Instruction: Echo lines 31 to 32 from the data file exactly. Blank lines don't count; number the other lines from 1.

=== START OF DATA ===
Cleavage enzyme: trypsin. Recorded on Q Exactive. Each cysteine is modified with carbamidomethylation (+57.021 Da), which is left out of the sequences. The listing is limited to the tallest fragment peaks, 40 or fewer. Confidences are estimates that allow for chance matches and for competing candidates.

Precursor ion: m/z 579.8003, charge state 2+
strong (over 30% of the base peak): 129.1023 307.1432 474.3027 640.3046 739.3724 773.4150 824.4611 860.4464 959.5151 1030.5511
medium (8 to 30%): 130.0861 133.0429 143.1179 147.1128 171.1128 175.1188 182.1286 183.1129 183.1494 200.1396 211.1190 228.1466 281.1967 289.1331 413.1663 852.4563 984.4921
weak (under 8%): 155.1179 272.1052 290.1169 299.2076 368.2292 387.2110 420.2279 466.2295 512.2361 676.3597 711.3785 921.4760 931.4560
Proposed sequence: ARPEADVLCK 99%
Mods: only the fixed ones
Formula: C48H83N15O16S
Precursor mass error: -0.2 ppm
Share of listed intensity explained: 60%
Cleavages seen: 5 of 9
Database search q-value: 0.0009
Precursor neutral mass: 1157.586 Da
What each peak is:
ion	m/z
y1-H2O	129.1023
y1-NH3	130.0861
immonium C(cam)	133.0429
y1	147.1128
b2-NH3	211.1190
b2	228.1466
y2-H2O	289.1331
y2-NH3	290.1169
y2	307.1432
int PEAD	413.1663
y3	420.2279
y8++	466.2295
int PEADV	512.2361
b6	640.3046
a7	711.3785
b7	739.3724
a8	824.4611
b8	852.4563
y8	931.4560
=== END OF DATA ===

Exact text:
b7	739.3724
a8	824.4611